"They both charged me. I started running to the left and then cut right. I burned them!" Past them, he had a clean run, and plonked the ball down for a try. Beautiful!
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Parents like to think they pick their kids' school for the science program, the French or the math. Ask the kids and what's most important to them often is the sports.
And the most intense memories usually revolve around inter-school sports rivalries that seem to go on decade after decade.
"Our badminton team beat St. Clement's this year!" crows Haining Gouinlock, 15, a member of the winning Bishop Strachan School team. "And we always come second. It was so nice, beating them by, like, only one game!"
At Country Day School, in King City, Ontario, they've seen the enemy - and it is St. Andrew's College, from nearby Aurora. "They are so good," says Bryn Davies, a member of last year's under-14 rugby team. "We've been overpowered by them. But," he adds spiritedly, "we almost beat them once."
And in that game, Bryn, whose father played rugby back home in Wales, had his personal triumph: "I was the kicker, and I made all the kicks (good) for that game."
Of course, we're always told winning's not the thing. But, as Haining says, it's "so nice" to win.
School sport, in fact, has so many meanings.
It's escapism: "If things aren't going well, it's a great way to forget about them and focus on something else," says 10-year-old David Woodruff, a student at Sterling Hall who plays Ultimate, a fast-paced Frisbee game that combines elements of football and basketball.
"Yeah," says Susannah, 11, one of three Gouinlock sisters who attend Bishop Strachan. "I always look forward to sports. It gives me a break from sitting at my desk and thinking. It gives me a chance to get out and run around."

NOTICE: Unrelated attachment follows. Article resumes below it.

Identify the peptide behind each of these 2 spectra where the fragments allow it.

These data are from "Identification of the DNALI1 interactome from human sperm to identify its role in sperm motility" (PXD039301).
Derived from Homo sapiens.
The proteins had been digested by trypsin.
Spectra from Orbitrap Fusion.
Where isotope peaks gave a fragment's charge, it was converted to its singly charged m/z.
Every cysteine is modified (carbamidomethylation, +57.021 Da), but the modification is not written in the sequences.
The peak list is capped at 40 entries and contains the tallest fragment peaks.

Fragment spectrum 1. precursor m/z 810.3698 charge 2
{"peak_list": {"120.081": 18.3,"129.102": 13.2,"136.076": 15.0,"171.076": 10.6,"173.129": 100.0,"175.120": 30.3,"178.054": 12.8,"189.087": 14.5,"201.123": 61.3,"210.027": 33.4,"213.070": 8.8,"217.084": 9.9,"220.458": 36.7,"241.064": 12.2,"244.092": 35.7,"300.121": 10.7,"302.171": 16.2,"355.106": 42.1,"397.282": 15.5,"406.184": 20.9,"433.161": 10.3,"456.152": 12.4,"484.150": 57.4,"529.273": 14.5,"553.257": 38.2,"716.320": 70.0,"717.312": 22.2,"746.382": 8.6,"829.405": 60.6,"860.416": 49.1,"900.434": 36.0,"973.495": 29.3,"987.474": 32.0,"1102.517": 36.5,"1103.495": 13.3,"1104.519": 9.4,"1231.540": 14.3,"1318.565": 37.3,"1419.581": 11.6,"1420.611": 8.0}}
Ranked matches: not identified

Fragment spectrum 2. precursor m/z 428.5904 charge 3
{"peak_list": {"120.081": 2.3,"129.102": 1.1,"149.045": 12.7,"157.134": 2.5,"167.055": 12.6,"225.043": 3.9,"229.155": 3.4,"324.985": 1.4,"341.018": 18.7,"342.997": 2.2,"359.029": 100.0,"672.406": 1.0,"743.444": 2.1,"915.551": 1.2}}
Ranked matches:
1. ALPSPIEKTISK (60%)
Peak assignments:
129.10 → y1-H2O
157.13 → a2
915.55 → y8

And, hey, you get time off. "If you're on one of the teams, you get whole days off," says Susannah's 13-year-old sister, Stephanie, a talented distance runner.
"But," mother Susan Gouinlock points out, "I think most girls in sports do well in school."
Girls at Bishop Strachan, like those at most independent schools, have a sports or gym period nearly every day, and Susan Gouinlock couldn't be more pleased.
"The best thing you can do is keep girls in team sports," she says. Haining confirms the social aspect: "I have a lot of fun playing badminton, and I met a lot of people that way - girls older than myself, too."
It may be a lot of fun, but students are also learning more subtle lessons on the sports field.
"(Rugby) is a good team sport," says Ian. "You have to co-operate really well to make it work. I've learned so much sport here (at Country Day School)," he adds. "I never played rugby or basketball before I came here."
Ruthann Gairdner, 19, who graduated from Country Day School and has headed to the University of Western Ontario in London, Ontario, looks back on six years of soccer and track, of wins and losses and laughter with friends. "I loved the experiences and I loved meeting people," she says.
Her biggest lesson from sport? "I learned patience. And now that I'm a bit older, I'm excited and happy for the Grade 9s, who are new and just learning."
Mark Burleigh, a phys ed teacher who coaches senior girls basketball, hoops and under-16 boys hoops and under-14 boys rugby at The Country Day School, says classroom and sports field activities in fact complement each other.
"The way they treat each other in the hallways and the way they take on challenges are all related - whether it's how to tackle a mathematical problem or how to deal with a zone press."
And then there are the memories. "I remember my very first (softball) game," says Susannah. "I was put up for pitching, and I pitched it so high everyone laughed. It was kind of funny - and I laughed, too. But after that I learned to do it."
Last summer, Susannah was one of four girls at an otherwise all-boys baseball camp at Upper Canada College - and won the hit, run, throw contest.